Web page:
Workers at three more UAW locals have rejected a tentative contract agreement between the union and Chrysler. The scale of the dissent will cause concern for backers of the deal, though it is mainly concentrated in plants with some questionmark to their long-term viability.

UAW members at locals in Missouri, Ohio and Delaware voted against the deal Friday and Saturday.

Under the deal agreed last week after a strike lasting just hours, US industry-watchers noticed that two plants in Fenton, Missouri, though not slated for closure, were also not among those with future product listings. A UAW summary report said the long-term viability of the Fenton South Assembly plant, where Chrysler Town and Country and Dodge Caravan minivans are made, was "tied to volume" while the tentative deal said Dodge Ram pickups would be made at Fenton North to the end of the "current life cycle," including the 2008 launch of a new model.

Local 136, which represents about 1,750 hourly workers at the truck assembly plant voted down the proposed four-year contract, the Detroit Free Press reported on Friday.

Jerry Dennison, president of UAW Local 136, told the paper 80% of the workers who voted opposed the contract, a larger margin than he had expected.

One St. Louis worker told the Free Press: "Most people I talked to said they voted no because they didn't like anything in it."

In contrast, local 72, which represents 445 hourly workers at the Chrysler engine plant in Wisconsin, overwhelmingly approved the deal, with 78% of workers voting for it, the paper said.

"We're not really happy with it, but it is what it is," president Dan Kirk told the Detroit Free Press. "It's a contract we can live with."

The contract also failed Saturday at Local 110 in Fenton, with 2,781 hourly workers at the South Assembly Plant.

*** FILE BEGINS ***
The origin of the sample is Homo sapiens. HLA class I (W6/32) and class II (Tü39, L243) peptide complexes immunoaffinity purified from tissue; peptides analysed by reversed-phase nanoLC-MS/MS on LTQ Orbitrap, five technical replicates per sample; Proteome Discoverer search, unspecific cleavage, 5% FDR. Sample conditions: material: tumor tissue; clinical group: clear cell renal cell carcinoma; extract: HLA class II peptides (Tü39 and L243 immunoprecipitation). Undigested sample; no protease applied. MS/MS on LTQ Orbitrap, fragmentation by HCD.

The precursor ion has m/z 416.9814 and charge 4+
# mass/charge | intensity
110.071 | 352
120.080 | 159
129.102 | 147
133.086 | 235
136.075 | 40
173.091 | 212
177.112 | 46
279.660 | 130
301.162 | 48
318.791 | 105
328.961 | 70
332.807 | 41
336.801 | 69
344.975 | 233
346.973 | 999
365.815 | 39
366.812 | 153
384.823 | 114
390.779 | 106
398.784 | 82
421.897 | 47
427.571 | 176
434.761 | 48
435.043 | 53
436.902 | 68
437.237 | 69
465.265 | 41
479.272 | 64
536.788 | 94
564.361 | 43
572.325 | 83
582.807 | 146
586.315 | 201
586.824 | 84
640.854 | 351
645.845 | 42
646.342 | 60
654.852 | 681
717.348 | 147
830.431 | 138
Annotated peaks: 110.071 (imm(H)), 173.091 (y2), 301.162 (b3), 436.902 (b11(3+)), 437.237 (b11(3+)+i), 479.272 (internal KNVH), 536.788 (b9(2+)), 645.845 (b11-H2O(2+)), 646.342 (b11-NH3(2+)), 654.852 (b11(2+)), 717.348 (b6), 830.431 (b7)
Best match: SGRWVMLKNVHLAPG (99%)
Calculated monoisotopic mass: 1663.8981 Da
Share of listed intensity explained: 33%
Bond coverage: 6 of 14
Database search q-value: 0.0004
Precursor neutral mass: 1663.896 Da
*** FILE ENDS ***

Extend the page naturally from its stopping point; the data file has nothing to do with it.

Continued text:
A recording at the Local 110 union hall said Saturday that 66 percent of skilled trades workers voted against the contract, while 79 percent of non-skilled workers opposed it. It didn't give the number of workers that voted.

Another local, 122, which represents 1,515 workers at the Twinsburg, Ohio, stamping plant, voted against the contract, local president Charles Spencer told the Detroit Free Press. He said 53 percent of the votes were against the deal.

On Friday, Local 961 in Detroit rejected the contract 53.5 percent to 46.5 percent, said Ed May, local president. The local, which did not make vote totals available, represents 1,380 hourly UAW members.

Other locals were still voting Saturday, and results were not available.

The Chrysler contract suffered its first major defeat Thursday, when a local representing 2,100 workers in suburban St. Louis rejected the pact. Union officials said workers at that truck plant in Fenton also were bothered by the contract's creation of core and noncore workers.

But not everyone opposes the deal. Workers at a Chrysler engine plant in Kenosha, Wis., voted overwhelmingly Thursday to approve the agreement. The UAW local in Kenosha represents about 800 workers.

The Detroit Free Press reported Saturday that workers at the Trenton engine plant also approved the deal, as did Local 1435, which represents workers at the Toledo, Ohio, machining plant.

Although final totals from the 45,000 workers voting on the pact won't be made known until next week, the size and locations of the locals voting no are not good signs for leaders in Detroit, said Harley Shaiken, a professor at the University of California at Berkeley who specialises in labor issues.

"The early results are abysmal," Shaiken told AP. "Members have sent a message of considerable unrest."

Dissident union members have used the Internet to voice opposition to the pact, and the UAW's national Chrysler negotiating chairman, Bill Parker, president of a local in suburban Detroit's Sterling Heights, has come out against it.

If the contract is rejected by UAW members, it would be the first time in at least two decades that has happened, Shaiken said.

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